Dec 14, Are girls really born with a desire to dress in pink and play with dolls while boys favour blue clothing and prefer to play with cars? And if not, why have these ideas become so ingrained in many countries that they are taken for granted?
To start off, the color blue has deep biblical roots in the Old Testament. According to Dr. Jared Staudtthe color is specifically mentioned as the color of the people of Israel in the book of Numbers.
Was pink for boys and blue for girls ever the rule? A correspondent writes: I'm a little curious as to why you chose pink instead of blue for your site's main color. This was how it was in Europe for thousands of years until Hitler used pink for homosexuals in the holocaust, at which point the colours' genders switched.
Why is the Virgin Mary usually portrayed wearing the color blue? Why blues appear vibrant and glowing in dimly lit spaces. Jim Wick: What a superb question,!
To avoid that awkward moment, we often look for the universal clue — a splattering of pink for a girl, or blue for a boy. Back then, pink was a particularly treasured dye and pink cloth was often used as the first prize in horse races. And because it was expensive, pink was used by the male elite.
One of our guides was in church one day, when a group of tourists arrived and gathered around this painting nearby. It was impossible not to overhear every word that this guide told the people in the group. Just look at the expressive features on the faces of everyone present, and the submission of the Blessed Virgin Mary!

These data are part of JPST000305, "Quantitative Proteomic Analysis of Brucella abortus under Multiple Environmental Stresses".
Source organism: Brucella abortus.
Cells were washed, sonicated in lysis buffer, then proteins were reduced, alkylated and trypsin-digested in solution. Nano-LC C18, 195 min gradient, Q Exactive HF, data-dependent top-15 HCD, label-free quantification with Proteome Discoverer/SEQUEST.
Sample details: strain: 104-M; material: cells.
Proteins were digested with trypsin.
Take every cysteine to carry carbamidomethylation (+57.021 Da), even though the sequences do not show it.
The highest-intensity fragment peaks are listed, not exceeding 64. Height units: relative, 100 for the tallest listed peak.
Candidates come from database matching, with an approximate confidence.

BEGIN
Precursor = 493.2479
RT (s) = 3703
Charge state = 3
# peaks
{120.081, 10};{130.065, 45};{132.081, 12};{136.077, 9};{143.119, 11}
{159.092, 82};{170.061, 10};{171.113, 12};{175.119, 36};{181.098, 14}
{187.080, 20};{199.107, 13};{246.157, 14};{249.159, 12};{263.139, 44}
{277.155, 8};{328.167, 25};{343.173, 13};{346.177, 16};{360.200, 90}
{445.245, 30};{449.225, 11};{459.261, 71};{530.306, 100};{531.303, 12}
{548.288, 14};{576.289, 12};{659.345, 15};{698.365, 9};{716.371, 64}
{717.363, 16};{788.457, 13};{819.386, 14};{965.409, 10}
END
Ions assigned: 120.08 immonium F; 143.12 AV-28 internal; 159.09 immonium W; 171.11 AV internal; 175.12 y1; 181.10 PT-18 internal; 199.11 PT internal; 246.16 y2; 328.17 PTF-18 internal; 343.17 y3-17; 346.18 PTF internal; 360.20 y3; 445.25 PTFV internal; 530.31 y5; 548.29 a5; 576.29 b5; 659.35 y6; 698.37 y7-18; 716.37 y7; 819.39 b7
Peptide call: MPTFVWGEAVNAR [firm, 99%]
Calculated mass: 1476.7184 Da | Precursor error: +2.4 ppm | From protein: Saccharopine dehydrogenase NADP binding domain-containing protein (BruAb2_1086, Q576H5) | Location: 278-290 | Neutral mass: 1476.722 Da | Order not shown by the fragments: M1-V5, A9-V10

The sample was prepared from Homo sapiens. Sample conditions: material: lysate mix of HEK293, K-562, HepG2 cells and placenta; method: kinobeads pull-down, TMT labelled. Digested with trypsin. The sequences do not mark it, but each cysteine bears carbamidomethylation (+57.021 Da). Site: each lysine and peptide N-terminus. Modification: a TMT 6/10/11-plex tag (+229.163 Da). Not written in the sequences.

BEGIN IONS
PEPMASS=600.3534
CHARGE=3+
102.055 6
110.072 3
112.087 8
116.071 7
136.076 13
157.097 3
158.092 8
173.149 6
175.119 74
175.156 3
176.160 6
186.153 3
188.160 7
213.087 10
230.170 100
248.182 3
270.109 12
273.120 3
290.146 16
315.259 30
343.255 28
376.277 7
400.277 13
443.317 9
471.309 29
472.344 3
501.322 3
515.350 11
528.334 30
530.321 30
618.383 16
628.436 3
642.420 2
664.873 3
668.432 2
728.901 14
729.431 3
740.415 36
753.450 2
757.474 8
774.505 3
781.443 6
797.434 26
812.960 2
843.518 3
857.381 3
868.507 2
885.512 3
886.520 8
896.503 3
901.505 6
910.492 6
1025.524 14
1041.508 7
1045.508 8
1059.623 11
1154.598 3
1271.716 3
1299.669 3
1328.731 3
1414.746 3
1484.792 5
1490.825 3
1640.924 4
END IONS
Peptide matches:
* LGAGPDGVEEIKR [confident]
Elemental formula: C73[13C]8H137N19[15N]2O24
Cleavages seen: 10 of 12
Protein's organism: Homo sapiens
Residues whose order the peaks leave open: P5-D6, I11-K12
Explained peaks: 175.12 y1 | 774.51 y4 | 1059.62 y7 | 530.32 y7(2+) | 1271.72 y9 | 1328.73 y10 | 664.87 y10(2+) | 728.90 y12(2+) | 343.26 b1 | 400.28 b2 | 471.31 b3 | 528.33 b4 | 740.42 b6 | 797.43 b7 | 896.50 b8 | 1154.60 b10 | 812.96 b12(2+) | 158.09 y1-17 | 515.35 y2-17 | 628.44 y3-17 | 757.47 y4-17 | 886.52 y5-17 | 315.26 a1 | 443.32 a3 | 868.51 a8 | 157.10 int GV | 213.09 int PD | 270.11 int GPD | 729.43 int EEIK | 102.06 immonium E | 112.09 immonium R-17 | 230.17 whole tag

Any expectant mother or father these days is doubtless aware that items designed for baby girls are commonly pink, and those meant for baby boys are blue. As recently as the early s, pink was seen by many as a color that went better with boys, and blue as a color that went better with girls. Above: Which is more manly? The reason is that pink being a more decided and stronger color is more suitable for the boy, while blue, which is more delicate and dainty, is prettier for the girl.
Business Insider spoke to writer, lecturer, and colour expert Gavin Evans about the reversal of pink and blue on traditional gender roles. Blue in parts of Europe, at least, had long been associated as a feminine colour because of the supposed colour of the Virgin Mary's outfit. So it gradually started to change however in the midth Century and eventually by aboutthere was a huge advertising campaign by several advertising agencies pushing pink as an exclusively feminine colour and the change came very quickly at that point.
Colour expert and lecturer Gavin Evans told Business Insider that there were adverts in the late 19 th century and early 20 th century telling mothers to dress their baby boys in pink if they wanted them to grow up masculine, and to dress their daughters in blue if they wanted them to be feminine. This was advice that was very widely dispensed with and there were some reasons for this. It gradually started to change however in the midth Century and eventually by aboutthere was a huge advertising campaign by several advertising agencies pushing pink as an exclusively feminine colour and the change came very quickly at that point.